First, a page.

In grade school I was enthralled by Lloyd Alexander’s The Book of Three and Robin McKinley’s The Hero and the Crown. In these books I caught my first glimpse of something that I needed very much—female characters who were like me. Bookish and a bit brazen. Awkward but unflinching in their resolve to be themselves. I still love these books. I own then and will push them on my kids every chance I get. 

I had my brief fling with romance novels in junior high… Dusty cowboys and roguish pirates, rescuing damsels and marrying women they won in card games. I like to joke that everything I know about sex, I learned from Danielle Steele novels. Reading Family Album in the 5th grade changed my life… it also made me the girl no one was allowed to invite over for dinner. 

In high school, I peppered my required-but-very-much-enjoyed readings of Shakespeare and Hawthorne, Dostoyevsky and Dickens with as much Stephen King and Thomas Harris as I possibly could… and it was in books such as Harris’ Red Dragon and King’s The Dark Half where I finally found my literary home.

In thrillers, I felt a click. They made sense to me like nothing I had ever read, before or since. There were no cowboys. No dragons (unless you count the one tattooed on a serial killer’s back…). No pirates. No magical swords. These were not stories of love and redemption or good versus evil in any obvious sense, but in them I found a fundamental truth I’ve never found in any other genre of book. 

We all harbor darkness. 

A good thriller not only shows us this darkness, it entices us to invite it in. Gives us characters we not only relate to, but shakes us to the bone with their disturbing sameness to ourselves. A good thriller will show us what we are made of. Put us in situations that force us to poke at our own secret wounds, to test our own battered moorings. Situations that we can’t help but use to measure what we hope ourselves to be against what we truly are. A good thriller will force us to question how far we’re willing to go to protect ourselves and the ones we love. How close to that darkness we are willing to tread in order to survive…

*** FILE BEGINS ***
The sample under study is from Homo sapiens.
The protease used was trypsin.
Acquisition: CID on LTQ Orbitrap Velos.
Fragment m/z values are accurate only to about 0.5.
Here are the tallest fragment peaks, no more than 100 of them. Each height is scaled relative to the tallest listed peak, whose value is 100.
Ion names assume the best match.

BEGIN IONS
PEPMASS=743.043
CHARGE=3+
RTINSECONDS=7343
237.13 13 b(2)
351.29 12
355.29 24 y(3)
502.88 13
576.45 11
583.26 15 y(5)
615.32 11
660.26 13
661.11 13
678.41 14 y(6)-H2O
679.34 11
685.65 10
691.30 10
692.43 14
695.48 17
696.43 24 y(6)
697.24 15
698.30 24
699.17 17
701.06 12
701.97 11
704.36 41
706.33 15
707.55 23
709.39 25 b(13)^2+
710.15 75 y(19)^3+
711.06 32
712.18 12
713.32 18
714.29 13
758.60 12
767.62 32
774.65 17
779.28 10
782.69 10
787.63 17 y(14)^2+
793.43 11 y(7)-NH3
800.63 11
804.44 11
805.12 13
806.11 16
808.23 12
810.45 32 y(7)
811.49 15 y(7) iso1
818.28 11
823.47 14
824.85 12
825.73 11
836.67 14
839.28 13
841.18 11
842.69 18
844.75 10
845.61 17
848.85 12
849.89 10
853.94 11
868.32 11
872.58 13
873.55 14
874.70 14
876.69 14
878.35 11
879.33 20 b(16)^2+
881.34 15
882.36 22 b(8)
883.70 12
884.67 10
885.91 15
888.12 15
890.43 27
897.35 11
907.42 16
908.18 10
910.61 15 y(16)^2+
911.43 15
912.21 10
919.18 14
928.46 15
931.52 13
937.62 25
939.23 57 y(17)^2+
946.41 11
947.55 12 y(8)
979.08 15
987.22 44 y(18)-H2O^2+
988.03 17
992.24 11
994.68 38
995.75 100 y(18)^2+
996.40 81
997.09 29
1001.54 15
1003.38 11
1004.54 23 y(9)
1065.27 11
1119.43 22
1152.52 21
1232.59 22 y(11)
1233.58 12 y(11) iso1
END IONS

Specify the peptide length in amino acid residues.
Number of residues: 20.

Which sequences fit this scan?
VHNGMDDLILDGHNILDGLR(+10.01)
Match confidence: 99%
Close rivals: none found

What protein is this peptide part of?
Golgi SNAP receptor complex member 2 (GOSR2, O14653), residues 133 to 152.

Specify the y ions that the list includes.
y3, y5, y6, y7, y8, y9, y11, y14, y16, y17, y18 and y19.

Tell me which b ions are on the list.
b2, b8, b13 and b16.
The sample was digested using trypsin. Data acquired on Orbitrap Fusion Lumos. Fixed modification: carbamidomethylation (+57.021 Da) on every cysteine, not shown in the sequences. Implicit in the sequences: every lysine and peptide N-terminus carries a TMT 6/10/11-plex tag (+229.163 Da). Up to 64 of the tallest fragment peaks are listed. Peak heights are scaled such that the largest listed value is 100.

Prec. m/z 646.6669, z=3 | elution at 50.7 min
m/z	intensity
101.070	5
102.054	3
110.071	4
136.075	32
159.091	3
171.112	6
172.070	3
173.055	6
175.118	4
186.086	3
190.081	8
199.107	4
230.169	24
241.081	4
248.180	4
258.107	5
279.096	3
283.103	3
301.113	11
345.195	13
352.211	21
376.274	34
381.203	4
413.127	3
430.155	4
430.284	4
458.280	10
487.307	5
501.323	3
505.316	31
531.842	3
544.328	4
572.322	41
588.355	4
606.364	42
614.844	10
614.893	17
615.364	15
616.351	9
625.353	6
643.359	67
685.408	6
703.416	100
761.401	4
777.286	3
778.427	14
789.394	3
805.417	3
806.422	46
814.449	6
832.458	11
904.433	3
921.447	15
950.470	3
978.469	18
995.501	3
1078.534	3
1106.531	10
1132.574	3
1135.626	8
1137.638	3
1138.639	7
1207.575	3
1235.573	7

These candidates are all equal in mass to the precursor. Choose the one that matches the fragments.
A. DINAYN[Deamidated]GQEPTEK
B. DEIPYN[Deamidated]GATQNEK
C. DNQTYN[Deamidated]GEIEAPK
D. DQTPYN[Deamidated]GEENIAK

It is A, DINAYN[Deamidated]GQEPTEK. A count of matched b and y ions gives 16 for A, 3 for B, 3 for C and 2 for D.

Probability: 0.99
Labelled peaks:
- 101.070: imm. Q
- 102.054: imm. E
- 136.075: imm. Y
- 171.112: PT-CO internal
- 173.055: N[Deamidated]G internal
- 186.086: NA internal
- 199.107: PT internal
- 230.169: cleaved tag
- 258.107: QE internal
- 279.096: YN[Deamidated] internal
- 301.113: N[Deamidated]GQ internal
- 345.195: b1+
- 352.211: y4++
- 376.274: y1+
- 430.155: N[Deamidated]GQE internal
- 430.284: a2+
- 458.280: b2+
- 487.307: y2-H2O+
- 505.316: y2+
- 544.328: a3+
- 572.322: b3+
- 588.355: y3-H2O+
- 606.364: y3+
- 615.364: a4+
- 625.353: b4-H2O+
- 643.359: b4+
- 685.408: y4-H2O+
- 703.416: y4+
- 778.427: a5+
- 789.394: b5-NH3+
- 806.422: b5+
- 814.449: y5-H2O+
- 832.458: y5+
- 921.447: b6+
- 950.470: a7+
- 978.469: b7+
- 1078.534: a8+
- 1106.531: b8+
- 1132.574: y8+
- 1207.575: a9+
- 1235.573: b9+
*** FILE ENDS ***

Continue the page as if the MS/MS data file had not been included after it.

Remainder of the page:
And if the thriller is great… we don’t always like the answers we come up with.

MaeganBeaumont is the author of CARVED IN DARKNESS, the first book in the Sabrina Vaughn series (Available through Midnight Ink). A native Phoenician, Maegan’s stories are meant to make you wonder what the guy standing in front of you in the Starbucks line has locked in his basement, and feel a strong desire to sleep with the light on. When she isn’t busy fulfilling her duties as Domestic Goddess for her high school sweetheart turned husband, Joe, and their four children, she is locked in her office with her computer, her coffee pot and her Rhodesian Ridgeback, and one true love, Jade.

Fifteen years ago, a psychotic killer abducted seventeen-year-old Melissa Walker. For 83 days she was raped, tortured, and then left for dead in a deserted churchyard . . . but she was still alive.

Melissa begins a new life as homicide inspector Sabrina Vaughn. With a new face and a new name, it’s her job to hunt down murderers—a job she does very well. But when Michael O’Shea, a childhood acquaintance with a suspicious past, suddenly
finds her, he brings to life the nightmare Sabrina has long since buried.

Believing his sister was recently murdered by the same monster who attacked Sabrina, Michael is dead set on getting his revenge—using Sabrina as bait. 

Praise for Carved in Darkness 
"Prepare to be overwhelmed by the the tension and moodiness that permeates this edgy thriller. Beaumont's ability to keep the twists coming, even when the answers seem obvious is quite potent."
- Library Journal (starred review / Debut of the Month) 

"Carved in Darkness is a roller coaster ride of emotion with scary villains and realistic characters. Beaumont draws you into her words and doesn't let you go until the very last page."